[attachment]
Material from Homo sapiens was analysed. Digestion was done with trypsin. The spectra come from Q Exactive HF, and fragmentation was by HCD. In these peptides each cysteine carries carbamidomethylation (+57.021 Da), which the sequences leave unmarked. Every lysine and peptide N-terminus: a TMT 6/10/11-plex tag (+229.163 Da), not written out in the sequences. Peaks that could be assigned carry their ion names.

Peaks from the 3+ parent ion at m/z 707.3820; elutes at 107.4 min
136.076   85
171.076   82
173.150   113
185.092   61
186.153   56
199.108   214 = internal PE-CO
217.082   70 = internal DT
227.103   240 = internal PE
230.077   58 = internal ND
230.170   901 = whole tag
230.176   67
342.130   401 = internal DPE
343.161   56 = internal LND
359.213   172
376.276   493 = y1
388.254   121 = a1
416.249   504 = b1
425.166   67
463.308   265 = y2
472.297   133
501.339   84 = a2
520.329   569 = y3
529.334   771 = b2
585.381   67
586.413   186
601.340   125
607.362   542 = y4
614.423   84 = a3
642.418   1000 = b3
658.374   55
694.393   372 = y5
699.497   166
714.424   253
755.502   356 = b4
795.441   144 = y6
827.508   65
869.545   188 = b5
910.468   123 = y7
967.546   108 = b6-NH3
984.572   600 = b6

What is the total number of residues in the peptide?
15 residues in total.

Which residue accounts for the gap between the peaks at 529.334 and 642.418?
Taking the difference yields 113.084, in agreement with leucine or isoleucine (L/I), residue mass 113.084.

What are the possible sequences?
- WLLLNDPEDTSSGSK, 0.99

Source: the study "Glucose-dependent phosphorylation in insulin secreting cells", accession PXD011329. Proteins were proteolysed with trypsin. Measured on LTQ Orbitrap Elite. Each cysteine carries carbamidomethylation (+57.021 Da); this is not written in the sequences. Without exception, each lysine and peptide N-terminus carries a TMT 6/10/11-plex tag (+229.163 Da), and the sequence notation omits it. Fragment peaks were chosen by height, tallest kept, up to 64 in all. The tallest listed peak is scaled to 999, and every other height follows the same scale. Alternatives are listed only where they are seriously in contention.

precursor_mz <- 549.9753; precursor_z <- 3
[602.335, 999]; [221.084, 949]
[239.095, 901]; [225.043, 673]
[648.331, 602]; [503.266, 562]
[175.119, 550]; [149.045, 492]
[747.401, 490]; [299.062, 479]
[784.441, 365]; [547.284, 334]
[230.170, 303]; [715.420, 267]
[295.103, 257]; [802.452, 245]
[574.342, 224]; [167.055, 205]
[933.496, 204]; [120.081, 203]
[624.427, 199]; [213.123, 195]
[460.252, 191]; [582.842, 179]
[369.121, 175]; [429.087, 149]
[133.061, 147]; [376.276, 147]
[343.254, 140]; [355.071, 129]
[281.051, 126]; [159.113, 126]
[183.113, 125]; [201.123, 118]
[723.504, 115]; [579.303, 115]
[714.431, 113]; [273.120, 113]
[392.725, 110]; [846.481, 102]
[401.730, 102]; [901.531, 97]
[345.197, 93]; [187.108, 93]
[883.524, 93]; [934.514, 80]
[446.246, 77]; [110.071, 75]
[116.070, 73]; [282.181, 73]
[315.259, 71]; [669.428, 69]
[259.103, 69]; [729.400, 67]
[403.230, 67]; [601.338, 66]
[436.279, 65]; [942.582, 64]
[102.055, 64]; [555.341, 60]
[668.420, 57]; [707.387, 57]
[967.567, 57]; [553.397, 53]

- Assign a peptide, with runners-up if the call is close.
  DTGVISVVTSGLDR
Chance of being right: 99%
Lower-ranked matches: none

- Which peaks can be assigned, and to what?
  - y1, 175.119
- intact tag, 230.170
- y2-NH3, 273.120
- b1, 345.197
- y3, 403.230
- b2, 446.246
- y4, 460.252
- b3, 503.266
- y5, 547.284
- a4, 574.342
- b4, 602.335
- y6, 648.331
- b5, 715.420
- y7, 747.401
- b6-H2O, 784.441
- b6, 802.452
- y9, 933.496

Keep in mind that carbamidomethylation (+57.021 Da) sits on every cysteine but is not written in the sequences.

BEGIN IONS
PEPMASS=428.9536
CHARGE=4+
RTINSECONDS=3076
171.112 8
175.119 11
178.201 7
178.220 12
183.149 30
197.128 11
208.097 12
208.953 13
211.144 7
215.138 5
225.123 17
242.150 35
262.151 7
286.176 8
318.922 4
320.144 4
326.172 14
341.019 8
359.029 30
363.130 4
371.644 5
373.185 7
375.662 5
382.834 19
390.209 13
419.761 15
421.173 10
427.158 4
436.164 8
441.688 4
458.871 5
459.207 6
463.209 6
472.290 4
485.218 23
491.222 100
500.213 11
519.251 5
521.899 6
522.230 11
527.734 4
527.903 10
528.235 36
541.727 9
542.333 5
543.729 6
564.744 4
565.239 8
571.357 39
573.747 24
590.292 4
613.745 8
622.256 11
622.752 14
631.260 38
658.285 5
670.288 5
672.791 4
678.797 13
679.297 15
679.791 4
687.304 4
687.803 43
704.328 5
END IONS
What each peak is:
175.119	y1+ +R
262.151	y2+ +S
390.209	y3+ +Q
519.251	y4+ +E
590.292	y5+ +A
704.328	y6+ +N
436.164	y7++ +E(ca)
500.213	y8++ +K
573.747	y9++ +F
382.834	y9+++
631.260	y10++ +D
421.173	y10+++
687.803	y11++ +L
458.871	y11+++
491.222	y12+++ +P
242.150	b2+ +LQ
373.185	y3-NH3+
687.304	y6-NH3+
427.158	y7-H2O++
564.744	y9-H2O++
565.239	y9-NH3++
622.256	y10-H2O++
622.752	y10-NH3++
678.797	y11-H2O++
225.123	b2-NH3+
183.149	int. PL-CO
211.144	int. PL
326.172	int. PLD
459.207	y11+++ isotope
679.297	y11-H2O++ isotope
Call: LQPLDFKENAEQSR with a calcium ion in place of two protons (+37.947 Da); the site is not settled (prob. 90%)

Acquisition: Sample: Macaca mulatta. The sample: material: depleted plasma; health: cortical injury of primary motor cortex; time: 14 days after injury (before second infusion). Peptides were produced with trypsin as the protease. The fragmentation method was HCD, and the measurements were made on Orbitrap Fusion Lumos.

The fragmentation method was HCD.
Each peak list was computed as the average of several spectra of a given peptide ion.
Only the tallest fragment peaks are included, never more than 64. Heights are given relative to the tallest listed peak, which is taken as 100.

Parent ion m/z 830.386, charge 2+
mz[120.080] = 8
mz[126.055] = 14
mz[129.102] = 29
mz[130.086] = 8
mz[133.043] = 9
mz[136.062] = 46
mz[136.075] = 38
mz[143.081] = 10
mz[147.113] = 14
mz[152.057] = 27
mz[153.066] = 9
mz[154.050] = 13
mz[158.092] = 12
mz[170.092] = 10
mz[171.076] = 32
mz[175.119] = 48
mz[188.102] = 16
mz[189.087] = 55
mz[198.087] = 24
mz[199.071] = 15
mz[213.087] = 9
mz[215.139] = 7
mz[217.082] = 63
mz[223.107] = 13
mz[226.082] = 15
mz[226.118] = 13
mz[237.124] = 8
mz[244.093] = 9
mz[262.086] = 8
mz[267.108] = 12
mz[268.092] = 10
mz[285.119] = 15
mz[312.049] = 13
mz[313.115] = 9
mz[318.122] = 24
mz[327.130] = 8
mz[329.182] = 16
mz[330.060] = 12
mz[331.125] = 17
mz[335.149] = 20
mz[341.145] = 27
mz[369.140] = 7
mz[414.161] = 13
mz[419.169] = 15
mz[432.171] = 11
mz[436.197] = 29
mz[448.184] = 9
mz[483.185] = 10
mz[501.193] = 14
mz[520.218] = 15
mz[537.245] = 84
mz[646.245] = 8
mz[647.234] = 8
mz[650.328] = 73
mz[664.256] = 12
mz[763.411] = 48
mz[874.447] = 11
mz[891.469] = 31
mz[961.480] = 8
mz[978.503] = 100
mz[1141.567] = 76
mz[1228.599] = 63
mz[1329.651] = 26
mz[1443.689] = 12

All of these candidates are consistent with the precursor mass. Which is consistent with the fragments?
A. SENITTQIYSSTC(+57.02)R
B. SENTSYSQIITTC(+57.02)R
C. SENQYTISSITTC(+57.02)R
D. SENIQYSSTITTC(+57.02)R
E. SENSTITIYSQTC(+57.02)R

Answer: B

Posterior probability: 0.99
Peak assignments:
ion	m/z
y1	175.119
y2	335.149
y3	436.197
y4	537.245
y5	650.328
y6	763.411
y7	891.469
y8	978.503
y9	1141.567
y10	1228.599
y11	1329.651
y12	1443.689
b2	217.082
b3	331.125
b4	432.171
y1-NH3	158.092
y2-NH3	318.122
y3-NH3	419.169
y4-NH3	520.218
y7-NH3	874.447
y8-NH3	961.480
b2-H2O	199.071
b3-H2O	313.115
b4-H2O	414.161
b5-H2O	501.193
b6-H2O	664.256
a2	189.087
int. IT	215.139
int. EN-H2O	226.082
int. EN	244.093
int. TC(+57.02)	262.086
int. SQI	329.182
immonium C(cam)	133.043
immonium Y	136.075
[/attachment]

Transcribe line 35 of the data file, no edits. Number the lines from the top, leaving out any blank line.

714.424   253